Date: Fri Dec 17 21:02:47 2010
Authors: Rūsiņš Freivalds and Thomas Zeugmann
Abstract. Nonconstructive proofs are a powerful mechanism in mathematics. Furthermore, nonconstructive computations by various types of machines and automata have been considered by e.g., Karp and Lipton (1982) and Freivalds (2009). They allow to regard more complicated algorithms from the viewpoint of much more primitive computational devices. The amount of nonconstructivity is a quantitative characterization of the distance between types of computational devices with respect to solving a specific problem.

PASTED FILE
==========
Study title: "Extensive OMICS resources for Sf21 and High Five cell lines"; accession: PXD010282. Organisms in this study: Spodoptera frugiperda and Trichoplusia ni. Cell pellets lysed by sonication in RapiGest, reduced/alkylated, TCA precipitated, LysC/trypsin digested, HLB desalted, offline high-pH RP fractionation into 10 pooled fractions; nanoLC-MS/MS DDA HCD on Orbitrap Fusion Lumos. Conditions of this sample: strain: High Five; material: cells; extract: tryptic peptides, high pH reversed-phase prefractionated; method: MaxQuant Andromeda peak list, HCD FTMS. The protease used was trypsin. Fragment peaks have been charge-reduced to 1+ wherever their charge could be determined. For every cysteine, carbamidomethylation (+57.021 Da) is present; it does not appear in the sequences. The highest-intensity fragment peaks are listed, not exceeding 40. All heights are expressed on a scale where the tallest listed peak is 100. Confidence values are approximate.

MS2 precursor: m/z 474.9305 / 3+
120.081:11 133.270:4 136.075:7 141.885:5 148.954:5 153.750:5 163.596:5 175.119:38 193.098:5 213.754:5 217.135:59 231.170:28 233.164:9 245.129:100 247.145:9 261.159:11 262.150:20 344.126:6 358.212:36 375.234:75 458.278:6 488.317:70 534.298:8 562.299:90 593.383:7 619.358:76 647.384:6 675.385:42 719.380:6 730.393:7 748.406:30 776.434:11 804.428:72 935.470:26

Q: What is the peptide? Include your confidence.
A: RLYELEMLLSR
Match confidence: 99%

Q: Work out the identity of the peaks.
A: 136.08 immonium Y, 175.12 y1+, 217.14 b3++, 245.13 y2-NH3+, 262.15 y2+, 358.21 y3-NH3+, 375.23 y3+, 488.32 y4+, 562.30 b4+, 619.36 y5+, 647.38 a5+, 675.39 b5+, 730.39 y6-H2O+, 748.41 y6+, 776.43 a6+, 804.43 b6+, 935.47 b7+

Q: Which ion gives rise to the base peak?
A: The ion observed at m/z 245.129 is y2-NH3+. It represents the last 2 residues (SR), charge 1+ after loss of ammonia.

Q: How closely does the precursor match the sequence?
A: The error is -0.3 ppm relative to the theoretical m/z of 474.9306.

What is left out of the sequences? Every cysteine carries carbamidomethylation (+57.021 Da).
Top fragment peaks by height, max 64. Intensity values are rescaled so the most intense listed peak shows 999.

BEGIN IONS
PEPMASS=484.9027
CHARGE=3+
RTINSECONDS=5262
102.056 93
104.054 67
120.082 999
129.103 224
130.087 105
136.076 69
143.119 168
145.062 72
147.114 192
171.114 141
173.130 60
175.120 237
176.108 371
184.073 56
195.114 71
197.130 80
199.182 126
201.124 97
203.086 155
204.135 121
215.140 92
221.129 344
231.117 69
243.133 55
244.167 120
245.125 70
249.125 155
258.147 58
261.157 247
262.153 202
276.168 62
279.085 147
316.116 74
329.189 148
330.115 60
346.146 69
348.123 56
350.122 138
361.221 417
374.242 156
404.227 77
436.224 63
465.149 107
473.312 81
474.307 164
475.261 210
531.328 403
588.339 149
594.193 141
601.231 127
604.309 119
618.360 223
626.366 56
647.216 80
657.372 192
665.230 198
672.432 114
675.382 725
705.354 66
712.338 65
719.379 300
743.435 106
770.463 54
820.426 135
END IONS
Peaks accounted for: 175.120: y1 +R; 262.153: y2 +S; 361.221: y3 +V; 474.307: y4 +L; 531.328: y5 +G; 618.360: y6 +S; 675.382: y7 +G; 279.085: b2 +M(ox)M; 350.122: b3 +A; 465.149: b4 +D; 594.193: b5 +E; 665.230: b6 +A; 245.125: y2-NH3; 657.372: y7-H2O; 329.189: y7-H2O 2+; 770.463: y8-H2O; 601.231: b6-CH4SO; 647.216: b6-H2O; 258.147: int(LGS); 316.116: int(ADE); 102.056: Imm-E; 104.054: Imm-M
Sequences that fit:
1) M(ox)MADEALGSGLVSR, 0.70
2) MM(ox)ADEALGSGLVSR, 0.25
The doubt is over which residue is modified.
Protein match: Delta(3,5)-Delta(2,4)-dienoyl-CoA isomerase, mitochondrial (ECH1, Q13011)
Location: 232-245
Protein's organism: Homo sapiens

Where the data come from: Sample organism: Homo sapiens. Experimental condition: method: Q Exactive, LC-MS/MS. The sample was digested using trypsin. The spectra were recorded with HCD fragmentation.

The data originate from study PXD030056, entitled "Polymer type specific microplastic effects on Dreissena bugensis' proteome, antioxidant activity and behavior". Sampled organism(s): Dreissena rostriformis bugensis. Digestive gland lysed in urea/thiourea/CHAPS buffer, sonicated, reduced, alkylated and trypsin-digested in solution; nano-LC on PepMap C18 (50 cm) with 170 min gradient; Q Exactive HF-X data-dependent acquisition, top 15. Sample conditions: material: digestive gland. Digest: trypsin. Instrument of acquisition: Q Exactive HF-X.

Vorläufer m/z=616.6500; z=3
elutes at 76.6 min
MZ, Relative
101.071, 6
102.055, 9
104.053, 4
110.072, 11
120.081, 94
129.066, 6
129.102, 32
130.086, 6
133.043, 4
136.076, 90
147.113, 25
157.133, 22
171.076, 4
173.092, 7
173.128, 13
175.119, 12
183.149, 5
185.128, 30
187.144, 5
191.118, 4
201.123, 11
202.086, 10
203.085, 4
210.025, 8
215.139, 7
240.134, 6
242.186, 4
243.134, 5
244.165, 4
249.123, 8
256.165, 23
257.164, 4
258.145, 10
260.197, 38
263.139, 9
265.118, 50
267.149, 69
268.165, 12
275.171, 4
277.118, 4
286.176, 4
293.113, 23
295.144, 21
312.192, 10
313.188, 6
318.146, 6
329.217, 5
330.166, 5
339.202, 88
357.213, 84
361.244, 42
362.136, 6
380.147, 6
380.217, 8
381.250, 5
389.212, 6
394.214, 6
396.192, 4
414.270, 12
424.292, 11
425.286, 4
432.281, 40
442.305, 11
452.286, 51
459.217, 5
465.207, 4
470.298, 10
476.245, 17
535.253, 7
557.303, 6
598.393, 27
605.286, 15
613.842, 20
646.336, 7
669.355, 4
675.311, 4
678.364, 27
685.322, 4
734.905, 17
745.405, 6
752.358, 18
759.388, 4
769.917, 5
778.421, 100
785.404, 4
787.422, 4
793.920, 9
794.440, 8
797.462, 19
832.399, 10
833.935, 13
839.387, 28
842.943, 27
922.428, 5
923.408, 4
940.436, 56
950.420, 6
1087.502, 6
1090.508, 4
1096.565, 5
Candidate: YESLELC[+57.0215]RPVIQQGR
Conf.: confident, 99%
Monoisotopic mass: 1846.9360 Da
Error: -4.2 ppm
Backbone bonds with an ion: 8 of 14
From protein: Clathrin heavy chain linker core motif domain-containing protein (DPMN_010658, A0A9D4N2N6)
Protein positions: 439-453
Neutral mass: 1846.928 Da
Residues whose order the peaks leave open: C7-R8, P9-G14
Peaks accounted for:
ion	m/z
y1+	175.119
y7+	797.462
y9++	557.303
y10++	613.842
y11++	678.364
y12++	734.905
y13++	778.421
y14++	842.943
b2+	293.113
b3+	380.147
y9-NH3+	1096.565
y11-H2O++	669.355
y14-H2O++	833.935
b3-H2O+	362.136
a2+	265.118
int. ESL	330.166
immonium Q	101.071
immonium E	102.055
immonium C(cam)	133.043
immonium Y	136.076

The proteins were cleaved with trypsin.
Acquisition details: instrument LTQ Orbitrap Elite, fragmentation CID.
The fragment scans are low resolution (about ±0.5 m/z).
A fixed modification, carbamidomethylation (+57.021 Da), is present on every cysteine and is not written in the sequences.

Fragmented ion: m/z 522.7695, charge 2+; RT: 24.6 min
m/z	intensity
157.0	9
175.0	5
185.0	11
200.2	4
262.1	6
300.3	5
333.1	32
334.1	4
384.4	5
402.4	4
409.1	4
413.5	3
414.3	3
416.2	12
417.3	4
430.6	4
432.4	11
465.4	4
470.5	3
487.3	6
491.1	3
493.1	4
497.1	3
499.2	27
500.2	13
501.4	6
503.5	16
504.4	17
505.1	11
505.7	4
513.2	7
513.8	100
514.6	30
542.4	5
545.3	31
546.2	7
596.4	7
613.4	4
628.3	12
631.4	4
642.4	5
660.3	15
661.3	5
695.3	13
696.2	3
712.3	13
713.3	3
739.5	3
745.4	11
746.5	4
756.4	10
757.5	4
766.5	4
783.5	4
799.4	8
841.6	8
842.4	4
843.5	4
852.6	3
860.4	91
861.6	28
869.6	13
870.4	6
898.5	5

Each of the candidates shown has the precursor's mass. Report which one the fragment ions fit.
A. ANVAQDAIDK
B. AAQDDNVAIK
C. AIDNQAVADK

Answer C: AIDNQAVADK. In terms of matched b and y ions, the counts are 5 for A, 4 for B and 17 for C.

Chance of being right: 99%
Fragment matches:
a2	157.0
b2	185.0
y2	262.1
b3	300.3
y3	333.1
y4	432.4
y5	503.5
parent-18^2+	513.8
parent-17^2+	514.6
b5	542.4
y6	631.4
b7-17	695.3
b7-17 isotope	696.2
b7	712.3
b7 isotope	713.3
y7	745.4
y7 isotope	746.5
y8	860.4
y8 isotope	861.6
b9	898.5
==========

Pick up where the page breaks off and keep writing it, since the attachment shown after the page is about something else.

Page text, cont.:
In the present paper, the amount of nonconstructivity in learning of recursive functions is studied. Different learning types are compared with respect to the amount of nonconstructivity needed to learn whole class of general recursive functions. Upper and lower bounds for the amount of nonconstructivity needed are proved.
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